Red Day by Sandy Fussell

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Walker Books, ISBN: 9781760651886. 240pp.
Highly recommended. Red Day is a coming of age story that takes the reader into the world of Charlie, a young girl who is in year 7 in a school in Cowra, NSW. Charlie interacts with the world as a likeable, well balanced person of her age, with all the usual struggles and fun. However, Charlie has an additional aspect to her. She is a person with synaesthesia. This interesting condition, little known but not wholly uncommon, results in the joining of normally unconnected senses where stimulation of one sense can cause involuntary reaction in another sense. Amongst other capacities, Charlie sees colours in days and attitudes in numbers. People, to Charlie, are surrounded by auras of different colours. Charlie's enhanced sensitivities, which when really tested, result in physical pain and near collapse, hold a mirror to the past and drive the actions of Kenichi (the Japanese student who is being hosted by Charlie and her mother) and herself in their efforts to right wrong. For Charlie there is an additional motivation for solving the mystery and that is to avoid another Red Day which is associated with terrible pain and grief.
The other aspect to this book that is not particularly well known to most Australians is the fact that Cowra was a POW camp and scene of the largest and bloodiest prison escape during World War 2. The story unfolds through Charlie's eyes. Her mother has insisted upon hosting a Japanese student (Kenichi) and his arrival triggers the subsequent unfolding of intertwining cross cultural family histories. Charlie and Kenichi work together to pierce together the pain of the past and make it right for the future of their families. The story is unrelentingly gripping and haunting too. The pain of the Japanese POWs and the mystery surrounding both families unfolds within the settings of such places as the Cowra Japanese War Cemetery, Garden and Museum.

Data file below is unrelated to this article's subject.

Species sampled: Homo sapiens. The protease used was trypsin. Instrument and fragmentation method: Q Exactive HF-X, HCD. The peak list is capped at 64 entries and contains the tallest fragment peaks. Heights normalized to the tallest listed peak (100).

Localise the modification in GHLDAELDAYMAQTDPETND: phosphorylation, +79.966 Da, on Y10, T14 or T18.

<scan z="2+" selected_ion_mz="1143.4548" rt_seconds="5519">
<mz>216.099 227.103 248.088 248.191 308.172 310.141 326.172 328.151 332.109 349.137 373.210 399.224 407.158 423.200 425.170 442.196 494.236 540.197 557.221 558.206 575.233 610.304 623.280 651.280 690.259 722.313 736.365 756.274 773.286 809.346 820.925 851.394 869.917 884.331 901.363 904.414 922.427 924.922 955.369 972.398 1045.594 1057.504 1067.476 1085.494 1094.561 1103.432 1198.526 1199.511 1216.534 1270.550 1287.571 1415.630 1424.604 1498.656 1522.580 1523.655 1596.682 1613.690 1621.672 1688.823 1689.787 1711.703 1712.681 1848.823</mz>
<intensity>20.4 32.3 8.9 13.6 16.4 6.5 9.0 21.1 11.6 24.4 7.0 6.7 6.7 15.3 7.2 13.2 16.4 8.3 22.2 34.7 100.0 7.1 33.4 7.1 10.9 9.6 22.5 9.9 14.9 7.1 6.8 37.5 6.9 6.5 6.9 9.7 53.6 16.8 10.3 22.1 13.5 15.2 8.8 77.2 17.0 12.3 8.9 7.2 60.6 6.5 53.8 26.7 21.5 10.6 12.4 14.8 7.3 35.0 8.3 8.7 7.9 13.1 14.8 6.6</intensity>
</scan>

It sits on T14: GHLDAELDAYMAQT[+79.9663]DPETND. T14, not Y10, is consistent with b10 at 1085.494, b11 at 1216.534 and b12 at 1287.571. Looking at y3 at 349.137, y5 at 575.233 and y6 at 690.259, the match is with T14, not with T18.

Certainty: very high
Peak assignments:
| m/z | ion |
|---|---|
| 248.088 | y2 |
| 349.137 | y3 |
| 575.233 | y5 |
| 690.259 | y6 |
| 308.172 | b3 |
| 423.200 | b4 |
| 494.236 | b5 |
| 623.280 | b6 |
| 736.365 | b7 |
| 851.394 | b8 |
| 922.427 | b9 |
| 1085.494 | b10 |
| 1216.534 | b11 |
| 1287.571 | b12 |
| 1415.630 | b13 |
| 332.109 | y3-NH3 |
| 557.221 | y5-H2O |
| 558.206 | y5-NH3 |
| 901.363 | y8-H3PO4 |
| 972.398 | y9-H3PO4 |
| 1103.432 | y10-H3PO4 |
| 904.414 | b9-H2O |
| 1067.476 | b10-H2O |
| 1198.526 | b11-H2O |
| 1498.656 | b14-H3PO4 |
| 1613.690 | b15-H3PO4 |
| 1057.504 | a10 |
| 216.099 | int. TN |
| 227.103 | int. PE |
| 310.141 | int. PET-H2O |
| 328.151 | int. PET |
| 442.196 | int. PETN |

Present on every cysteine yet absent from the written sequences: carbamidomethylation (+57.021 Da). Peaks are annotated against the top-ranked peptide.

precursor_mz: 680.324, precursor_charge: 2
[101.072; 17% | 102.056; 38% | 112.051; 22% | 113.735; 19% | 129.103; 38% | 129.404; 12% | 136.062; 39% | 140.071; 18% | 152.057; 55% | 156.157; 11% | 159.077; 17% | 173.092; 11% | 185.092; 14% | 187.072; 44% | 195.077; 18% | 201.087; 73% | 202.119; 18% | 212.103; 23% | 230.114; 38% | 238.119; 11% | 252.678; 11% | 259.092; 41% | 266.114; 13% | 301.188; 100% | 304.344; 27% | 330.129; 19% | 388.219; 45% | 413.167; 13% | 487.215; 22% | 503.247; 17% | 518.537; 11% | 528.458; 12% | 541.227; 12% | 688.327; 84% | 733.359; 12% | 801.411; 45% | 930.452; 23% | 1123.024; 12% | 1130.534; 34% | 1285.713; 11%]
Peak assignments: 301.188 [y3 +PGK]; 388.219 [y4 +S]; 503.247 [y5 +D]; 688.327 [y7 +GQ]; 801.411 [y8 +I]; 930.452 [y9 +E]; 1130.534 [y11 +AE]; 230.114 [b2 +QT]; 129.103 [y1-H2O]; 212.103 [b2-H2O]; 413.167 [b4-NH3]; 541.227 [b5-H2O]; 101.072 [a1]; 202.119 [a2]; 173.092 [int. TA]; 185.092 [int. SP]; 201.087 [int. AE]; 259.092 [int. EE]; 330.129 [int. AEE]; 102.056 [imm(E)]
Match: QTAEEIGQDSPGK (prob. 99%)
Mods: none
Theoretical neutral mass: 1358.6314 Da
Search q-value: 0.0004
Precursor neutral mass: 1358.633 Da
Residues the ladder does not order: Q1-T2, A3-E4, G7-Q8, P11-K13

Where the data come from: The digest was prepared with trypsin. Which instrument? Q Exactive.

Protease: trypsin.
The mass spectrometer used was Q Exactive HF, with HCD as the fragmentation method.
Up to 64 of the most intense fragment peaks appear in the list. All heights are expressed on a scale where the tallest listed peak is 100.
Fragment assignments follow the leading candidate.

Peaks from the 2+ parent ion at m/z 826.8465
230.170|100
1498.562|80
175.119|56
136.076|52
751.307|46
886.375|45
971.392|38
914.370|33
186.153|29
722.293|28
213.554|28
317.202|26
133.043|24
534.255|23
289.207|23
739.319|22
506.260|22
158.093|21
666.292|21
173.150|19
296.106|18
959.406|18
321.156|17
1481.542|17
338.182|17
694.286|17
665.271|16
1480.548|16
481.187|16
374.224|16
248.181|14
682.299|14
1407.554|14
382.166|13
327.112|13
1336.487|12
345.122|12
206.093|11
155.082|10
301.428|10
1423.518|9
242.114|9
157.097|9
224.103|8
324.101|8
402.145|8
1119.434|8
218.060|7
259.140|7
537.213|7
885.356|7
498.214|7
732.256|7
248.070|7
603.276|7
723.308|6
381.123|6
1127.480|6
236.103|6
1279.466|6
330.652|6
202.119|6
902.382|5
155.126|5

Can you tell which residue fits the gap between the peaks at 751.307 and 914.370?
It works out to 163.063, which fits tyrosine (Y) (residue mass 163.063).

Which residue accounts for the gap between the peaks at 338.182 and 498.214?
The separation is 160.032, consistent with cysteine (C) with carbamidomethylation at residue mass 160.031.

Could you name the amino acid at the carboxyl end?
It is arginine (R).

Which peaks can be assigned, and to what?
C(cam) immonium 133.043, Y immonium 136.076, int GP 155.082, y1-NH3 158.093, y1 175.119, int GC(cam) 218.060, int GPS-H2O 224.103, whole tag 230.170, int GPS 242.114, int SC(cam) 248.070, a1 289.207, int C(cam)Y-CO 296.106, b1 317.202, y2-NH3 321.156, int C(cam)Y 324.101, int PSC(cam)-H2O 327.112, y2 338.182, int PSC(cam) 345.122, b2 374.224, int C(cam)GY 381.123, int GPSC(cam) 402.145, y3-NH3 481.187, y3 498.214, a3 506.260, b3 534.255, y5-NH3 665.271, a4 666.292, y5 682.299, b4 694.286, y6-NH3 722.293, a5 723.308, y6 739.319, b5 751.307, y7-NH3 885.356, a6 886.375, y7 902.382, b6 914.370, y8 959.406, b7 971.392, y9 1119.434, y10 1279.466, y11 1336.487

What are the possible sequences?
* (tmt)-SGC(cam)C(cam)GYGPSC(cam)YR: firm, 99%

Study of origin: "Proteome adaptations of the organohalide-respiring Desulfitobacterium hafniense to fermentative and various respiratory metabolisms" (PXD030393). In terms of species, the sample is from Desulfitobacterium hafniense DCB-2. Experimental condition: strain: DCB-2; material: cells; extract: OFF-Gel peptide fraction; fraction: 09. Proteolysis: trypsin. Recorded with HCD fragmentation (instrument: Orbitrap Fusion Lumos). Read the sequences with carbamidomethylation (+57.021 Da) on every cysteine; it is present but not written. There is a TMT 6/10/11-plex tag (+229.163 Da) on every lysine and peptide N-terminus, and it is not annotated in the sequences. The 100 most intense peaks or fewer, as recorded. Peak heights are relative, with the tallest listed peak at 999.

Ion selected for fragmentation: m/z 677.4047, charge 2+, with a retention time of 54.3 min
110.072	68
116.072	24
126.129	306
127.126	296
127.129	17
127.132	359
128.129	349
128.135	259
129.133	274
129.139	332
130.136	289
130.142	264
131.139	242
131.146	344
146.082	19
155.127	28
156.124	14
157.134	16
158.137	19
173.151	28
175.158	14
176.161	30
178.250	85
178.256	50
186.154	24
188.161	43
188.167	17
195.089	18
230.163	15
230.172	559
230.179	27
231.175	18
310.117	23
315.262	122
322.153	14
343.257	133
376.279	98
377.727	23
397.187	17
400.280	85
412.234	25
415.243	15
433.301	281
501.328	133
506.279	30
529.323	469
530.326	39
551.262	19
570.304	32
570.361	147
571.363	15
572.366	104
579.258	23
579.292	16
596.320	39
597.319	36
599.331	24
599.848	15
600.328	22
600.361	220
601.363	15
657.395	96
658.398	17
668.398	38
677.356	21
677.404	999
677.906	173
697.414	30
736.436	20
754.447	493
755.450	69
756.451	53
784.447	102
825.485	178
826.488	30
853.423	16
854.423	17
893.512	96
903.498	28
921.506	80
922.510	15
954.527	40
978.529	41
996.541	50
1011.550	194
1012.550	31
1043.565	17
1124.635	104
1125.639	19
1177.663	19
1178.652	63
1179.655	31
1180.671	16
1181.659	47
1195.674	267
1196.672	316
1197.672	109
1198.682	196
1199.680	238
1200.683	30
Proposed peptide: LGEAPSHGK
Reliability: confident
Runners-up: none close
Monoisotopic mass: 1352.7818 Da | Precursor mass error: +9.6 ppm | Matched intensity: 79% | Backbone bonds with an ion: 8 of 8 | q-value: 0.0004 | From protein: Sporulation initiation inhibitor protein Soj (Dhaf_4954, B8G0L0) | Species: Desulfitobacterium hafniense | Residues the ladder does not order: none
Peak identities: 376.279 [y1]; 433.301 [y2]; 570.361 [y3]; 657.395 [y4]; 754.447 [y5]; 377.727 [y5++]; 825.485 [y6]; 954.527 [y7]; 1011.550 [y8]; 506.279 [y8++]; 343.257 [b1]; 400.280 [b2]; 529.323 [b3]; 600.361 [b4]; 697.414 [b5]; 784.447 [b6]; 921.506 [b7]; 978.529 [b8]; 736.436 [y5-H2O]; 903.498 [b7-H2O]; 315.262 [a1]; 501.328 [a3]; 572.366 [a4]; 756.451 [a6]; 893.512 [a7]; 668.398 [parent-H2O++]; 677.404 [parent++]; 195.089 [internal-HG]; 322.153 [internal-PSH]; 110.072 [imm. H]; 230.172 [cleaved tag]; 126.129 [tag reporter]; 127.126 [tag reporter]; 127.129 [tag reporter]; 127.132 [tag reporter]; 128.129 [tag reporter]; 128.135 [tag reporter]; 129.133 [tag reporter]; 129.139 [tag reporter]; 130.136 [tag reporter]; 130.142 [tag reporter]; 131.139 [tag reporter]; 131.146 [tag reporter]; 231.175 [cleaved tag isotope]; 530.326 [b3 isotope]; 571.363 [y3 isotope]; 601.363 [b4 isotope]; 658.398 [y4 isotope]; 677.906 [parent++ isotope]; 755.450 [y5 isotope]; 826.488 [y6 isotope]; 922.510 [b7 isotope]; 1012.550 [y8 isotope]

Readers of this wonderful piece of historical fiction, will learn of an important and sobering part of Australian history and also of an interesting neurological condition whilst enjoying the development of strong cross cultural friendship through the collaboration of Kenichi and Charlie. Hope for the future (an informed future) springs from this story. Teacher's notes are available.
Wendy Jeffrey